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The Problem of Evil

The Out Campaign: Scarlet Letter of Atheism One particular argument that people sometimes use to try to promote atheism is the Problem of Evil. Why would a good god allow such bad things to happen in the world? In fact, it's such a well-worn topic that there's even a name for the field of apologetics that attempts to answer it, Theodicy. And while this argument may make you question what you learned in Sunday School, I've never considered it a very strong argument for atheism, per se*. It just means that if God exists, he's not particularly nice. I mean, if a god created the entire universe and could have done so in any manner it saw fit, it still created a universe in which cancer in children is a thing that actually happens.

The fallback that some fundamentalists use of Adam and Eve and the Fall doesn't help out at all, at least when you take that story literally and not metaphorically. I mean, God just created these two beings, knowing full well what their characters were, and then put the one object that could doom the entire universe right in the middle of the garden where they were living. And these two innocents (because they didn't know right from wrong until after they ate the fruit of the tree) were punished because they were gullible enough to be tricked by a serpent (which God also created). If God really cared that much about his creation, he could have at least put a fence around the tree, or better yet, not even put it in the garden so it couldn't have caused all that trouble to begin with. It's like he was setting them up for failure.

The other most common defense I've seen by Christians is to bring up free will. If God is going to grant us free will, then some people will abuse that freedom to cause evil. But that doesn't explain natural evils like the example I mentioned above of cancer in children. Why create a universe where that's even a possibility? I mean, if we all have souls that are the real us, why even create the universe to function on a physical level with things like DNA that can go awry and cause so much suffering at random?

But the free will explanation is also pretty weak for human caused suffering. If God really is like he's presented in the OT, and took an active role in human affairs, from the Exodus to aiding the Israelites in their conquest / genocide of the Promised Land to, my personal favorite, the quail episode from Numbers, he could certainly have intervened a bit to stop the Holocaust or Stalin's massacres in the Soviet Union. I mean, it's not like the Bible presents an aloof god who was afraid to step in and do things.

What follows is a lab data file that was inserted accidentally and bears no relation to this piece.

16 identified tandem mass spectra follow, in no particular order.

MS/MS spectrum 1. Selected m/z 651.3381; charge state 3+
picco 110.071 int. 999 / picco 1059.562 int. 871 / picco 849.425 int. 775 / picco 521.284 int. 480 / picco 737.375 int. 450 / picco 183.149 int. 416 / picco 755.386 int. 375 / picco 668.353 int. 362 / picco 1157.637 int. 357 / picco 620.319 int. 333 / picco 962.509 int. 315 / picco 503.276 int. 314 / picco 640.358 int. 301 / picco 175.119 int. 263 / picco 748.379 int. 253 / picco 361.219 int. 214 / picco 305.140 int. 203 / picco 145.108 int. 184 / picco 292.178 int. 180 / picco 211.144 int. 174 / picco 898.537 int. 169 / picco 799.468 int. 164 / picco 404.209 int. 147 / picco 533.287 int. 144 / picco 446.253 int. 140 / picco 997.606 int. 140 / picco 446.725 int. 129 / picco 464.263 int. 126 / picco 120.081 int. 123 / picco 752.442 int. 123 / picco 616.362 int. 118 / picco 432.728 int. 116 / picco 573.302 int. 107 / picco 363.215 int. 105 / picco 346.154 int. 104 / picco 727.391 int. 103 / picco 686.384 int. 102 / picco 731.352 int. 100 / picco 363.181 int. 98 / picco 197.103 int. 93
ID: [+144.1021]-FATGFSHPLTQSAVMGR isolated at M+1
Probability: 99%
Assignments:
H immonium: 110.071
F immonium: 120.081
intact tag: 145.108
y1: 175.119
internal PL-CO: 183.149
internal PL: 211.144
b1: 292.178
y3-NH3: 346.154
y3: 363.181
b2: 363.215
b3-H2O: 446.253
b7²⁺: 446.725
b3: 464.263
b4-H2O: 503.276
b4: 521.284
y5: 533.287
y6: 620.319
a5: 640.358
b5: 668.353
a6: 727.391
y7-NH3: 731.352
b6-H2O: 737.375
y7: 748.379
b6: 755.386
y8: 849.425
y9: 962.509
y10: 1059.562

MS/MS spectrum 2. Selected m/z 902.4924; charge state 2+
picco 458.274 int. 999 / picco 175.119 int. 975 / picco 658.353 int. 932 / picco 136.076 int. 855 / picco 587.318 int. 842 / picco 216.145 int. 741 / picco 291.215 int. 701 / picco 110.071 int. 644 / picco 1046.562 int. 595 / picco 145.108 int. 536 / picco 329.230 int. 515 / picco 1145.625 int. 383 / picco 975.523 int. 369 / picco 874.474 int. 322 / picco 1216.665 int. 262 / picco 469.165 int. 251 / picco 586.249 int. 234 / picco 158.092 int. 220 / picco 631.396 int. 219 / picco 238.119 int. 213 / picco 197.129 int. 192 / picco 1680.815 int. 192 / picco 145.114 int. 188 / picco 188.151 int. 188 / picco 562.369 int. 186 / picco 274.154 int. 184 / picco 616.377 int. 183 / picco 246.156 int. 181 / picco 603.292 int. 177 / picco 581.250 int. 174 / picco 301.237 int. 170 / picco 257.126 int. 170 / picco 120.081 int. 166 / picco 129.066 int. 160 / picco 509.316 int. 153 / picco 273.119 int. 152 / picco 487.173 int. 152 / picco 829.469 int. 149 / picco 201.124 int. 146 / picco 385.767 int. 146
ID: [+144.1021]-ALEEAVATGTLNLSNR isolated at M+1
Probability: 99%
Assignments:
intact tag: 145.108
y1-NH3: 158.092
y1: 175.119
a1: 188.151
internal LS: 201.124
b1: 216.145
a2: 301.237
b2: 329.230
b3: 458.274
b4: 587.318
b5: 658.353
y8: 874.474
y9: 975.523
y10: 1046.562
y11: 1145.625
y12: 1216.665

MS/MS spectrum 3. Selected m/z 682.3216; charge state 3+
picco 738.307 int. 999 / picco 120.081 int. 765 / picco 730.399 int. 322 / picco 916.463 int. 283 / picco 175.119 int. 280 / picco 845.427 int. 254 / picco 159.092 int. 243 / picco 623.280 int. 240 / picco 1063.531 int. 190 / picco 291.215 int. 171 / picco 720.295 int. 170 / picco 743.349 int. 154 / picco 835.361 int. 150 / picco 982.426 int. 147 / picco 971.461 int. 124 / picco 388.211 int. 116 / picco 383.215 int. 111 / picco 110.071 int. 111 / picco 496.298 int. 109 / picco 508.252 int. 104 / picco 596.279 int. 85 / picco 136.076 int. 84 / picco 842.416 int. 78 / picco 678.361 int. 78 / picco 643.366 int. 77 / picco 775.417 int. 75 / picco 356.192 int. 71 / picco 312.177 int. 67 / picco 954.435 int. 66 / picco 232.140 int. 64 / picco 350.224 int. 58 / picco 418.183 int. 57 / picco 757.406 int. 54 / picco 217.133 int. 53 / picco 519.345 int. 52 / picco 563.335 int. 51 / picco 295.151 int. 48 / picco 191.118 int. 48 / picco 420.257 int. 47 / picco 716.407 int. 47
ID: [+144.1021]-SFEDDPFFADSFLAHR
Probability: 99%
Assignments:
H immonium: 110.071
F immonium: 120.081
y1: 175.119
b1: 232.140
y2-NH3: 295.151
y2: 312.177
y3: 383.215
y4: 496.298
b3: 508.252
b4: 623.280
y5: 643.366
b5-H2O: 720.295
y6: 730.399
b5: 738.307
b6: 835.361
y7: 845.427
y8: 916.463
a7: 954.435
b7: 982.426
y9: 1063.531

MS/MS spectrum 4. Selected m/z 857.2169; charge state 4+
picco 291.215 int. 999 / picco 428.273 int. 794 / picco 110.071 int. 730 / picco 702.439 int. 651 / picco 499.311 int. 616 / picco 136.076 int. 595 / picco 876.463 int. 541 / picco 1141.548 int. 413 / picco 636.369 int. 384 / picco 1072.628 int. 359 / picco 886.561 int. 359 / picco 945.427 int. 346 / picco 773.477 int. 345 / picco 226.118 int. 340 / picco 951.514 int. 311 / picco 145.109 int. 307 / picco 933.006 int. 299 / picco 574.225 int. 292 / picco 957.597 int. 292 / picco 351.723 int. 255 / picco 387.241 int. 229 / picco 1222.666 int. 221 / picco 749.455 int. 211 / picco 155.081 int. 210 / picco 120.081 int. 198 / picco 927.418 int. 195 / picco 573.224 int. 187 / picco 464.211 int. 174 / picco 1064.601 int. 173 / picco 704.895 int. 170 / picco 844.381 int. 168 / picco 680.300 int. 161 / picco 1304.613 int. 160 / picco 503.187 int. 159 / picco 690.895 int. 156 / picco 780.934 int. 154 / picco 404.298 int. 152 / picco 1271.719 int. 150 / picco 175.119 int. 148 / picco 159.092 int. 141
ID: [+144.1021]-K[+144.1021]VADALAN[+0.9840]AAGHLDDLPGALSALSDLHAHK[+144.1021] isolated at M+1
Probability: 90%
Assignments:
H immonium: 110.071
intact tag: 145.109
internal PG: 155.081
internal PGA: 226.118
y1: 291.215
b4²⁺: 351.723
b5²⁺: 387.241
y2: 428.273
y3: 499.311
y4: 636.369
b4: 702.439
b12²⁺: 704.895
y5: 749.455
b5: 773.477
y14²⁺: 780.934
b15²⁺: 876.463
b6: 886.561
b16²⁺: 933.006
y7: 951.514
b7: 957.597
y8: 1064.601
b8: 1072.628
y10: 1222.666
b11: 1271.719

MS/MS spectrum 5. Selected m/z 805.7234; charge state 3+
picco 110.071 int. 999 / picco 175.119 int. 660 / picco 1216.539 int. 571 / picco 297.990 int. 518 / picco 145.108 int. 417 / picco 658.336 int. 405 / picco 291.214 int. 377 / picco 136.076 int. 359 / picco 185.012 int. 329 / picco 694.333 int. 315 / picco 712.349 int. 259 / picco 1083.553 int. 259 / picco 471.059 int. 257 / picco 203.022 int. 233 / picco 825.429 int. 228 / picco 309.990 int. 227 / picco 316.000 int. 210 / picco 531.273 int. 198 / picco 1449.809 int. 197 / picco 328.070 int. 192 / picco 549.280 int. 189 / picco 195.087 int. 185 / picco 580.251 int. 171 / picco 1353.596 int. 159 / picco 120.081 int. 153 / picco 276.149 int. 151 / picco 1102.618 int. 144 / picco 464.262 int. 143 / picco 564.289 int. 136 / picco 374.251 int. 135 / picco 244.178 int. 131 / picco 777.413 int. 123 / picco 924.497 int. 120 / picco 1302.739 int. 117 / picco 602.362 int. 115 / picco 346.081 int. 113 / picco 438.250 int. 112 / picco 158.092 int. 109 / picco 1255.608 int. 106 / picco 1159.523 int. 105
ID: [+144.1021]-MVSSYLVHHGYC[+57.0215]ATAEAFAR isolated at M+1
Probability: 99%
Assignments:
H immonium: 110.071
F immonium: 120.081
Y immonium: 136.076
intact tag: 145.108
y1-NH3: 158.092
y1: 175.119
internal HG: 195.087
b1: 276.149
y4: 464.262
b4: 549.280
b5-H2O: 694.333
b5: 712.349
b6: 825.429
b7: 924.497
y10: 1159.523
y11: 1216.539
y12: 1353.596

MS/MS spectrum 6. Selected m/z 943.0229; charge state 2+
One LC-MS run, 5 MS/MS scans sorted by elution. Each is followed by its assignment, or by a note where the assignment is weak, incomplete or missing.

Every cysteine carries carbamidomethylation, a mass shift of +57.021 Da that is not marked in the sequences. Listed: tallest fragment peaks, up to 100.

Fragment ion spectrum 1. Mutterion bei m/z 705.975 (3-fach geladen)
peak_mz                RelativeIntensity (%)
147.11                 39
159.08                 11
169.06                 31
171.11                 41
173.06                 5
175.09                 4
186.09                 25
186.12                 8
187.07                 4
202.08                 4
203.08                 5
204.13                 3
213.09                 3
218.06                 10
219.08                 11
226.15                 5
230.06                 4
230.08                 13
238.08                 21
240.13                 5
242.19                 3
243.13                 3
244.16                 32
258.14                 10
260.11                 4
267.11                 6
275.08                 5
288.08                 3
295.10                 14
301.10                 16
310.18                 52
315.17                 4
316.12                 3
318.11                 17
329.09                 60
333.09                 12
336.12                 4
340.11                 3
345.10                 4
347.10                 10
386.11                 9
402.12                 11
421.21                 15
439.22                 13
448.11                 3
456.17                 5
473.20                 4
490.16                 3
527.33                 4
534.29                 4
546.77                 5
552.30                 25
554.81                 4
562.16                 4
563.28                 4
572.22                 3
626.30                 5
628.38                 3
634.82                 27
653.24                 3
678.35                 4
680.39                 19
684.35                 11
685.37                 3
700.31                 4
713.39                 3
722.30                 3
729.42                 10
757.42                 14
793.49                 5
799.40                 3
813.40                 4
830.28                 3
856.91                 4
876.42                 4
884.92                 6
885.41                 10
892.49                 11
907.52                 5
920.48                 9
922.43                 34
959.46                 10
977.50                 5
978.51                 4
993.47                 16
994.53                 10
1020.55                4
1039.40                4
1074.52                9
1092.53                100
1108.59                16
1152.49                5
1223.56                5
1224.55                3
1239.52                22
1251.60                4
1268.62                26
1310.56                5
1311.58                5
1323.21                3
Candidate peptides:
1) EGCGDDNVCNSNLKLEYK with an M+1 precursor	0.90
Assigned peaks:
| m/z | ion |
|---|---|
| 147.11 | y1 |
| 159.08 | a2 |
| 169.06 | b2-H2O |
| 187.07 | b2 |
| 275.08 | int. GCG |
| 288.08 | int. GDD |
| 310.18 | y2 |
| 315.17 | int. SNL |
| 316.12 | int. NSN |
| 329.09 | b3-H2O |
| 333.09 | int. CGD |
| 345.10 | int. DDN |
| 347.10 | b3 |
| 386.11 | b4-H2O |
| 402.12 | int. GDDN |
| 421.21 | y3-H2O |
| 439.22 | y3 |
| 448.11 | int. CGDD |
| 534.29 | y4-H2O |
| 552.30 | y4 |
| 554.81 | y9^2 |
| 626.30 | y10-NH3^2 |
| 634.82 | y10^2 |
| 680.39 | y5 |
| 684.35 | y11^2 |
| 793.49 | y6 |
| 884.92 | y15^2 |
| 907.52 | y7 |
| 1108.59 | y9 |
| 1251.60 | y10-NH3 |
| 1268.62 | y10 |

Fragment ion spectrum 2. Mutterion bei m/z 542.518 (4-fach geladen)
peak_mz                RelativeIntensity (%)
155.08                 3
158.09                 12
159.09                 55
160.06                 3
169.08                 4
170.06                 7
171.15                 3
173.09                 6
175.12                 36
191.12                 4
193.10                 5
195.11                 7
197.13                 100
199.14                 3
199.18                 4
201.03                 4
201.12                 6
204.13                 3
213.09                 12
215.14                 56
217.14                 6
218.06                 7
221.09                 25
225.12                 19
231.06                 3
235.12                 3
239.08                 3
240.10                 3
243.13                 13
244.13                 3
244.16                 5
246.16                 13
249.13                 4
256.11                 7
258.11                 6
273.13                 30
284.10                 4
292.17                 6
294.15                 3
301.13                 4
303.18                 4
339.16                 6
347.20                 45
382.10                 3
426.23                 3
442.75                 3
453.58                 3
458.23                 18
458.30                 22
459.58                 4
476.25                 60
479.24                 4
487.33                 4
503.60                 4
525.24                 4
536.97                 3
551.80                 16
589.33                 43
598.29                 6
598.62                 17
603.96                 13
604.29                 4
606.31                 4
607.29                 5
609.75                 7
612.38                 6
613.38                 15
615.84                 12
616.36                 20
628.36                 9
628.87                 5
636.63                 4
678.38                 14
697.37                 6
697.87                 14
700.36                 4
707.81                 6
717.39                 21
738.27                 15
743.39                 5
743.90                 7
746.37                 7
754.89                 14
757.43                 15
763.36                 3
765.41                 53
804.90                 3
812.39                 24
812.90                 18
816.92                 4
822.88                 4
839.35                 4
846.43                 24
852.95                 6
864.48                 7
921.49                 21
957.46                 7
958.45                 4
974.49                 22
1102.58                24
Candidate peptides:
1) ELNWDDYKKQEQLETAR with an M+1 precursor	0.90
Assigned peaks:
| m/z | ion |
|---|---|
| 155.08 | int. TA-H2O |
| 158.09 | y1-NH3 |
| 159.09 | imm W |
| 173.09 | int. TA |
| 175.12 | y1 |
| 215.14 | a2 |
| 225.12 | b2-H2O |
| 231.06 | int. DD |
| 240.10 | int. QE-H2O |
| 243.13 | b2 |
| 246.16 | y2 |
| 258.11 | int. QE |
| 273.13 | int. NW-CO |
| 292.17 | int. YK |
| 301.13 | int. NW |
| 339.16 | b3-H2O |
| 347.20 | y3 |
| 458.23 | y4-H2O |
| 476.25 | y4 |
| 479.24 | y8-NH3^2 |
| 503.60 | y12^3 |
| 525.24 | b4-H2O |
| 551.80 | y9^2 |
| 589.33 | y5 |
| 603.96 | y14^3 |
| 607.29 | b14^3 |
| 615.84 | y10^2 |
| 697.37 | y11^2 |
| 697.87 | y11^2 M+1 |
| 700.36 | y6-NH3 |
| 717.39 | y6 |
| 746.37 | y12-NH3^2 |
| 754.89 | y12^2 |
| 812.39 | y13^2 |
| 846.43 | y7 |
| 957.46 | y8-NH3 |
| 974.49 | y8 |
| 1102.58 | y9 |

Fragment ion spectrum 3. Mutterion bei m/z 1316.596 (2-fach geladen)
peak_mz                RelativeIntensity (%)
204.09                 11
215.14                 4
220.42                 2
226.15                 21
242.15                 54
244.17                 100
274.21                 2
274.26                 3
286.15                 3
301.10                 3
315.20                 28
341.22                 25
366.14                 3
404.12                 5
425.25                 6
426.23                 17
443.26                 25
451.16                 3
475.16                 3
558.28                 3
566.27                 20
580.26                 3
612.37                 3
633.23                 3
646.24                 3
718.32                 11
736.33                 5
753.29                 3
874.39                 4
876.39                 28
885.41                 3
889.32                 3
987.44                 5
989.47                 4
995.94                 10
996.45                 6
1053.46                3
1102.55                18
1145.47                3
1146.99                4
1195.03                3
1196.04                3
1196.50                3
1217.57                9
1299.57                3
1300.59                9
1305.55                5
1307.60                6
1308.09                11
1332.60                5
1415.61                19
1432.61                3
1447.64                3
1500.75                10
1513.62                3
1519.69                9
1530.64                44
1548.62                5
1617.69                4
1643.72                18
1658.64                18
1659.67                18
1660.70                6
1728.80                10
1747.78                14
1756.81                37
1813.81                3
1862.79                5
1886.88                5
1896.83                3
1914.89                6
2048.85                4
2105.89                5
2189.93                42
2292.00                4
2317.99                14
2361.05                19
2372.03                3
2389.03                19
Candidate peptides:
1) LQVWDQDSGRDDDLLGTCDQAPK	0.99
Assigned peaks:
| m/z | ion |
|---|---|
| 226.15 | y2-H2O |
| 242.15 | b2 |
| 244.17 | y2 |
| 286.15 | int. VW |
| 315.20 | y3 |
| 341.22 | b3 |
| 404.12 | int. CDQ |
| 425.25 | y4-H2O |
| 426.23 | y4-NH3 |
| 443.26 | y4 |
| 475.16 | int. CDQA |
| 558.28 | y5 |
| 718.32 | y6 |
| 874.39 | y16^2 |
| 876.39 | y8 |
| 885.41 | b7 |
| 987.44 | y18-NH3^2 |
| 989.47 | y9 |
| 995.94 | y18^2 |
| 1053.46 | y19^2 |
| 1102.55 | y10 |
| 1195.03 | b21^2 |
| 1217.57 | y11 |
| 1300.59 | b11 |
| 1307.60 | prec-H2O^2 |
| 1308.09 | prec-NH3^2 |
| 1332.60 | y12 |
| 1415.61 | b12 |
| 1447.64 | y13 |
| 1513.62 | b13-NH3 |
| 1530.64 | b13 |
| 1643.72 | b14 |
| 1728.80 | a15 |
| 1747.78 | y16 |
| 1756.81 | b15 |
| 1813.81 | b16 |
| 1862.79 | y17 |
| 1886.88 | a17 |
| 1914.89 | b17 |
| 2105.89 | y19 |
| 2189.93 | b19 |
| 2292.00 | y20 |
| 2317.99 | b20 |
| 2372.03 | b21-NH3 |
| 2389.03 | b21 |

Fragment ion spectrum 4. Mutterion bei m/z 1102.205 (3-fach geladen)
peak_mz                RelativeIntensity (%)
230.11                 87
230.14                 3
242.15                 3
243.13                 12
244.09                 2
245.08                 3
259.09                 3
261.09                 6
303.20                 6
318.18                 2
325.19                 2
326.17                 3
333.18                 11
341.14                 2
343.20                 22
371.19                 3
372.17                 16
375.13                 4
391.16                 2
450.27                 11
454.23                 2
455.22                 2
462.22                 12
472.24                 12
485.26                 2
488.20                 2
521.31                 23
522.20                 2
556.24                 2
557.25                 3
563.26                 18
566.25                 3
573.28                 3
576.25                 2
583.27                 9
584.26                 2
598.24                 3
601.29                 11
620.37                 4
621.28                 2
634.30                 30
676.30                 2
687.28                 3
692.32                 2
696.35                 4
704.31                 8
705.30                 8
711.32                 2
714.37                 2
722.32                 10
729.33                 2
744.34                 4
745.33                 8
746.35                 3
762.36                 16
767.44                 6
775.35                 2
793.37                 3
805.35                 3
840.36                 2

I also wonder what Christians who use free will as an excuse for the problem of evil think about heaven. Do we still have free will in heaven? If so, does that mean the problem of evil still exists in the afterlife, and that we can expect the same type of suffering in heaven as happens in life? Or do they believe it is possible for God to set up a realm with free will and without suffering? And if so, then you're back to the problem of why he created the physical universe so differently.

Granted, there are other reasons to not believe in God, so we don't have to fret about being stuck in a universe created by such a cruel deity. This is really more just a thought experiment to point out the flaws in some apologetic reasoning. We might just as well be wondering why Apollo's chariot doesn't burn up from the heat of the sun.


*I've used examples myself of Yahweh not being good (e.g. God vs. Supervillains). But it's always been to make people question their assumptions about religion, not as evidence itself against gods.

Note: This entry is adapted from a series of comments I left on the CNN article, Penn Jillette: Time for atheists to stand up and be counted.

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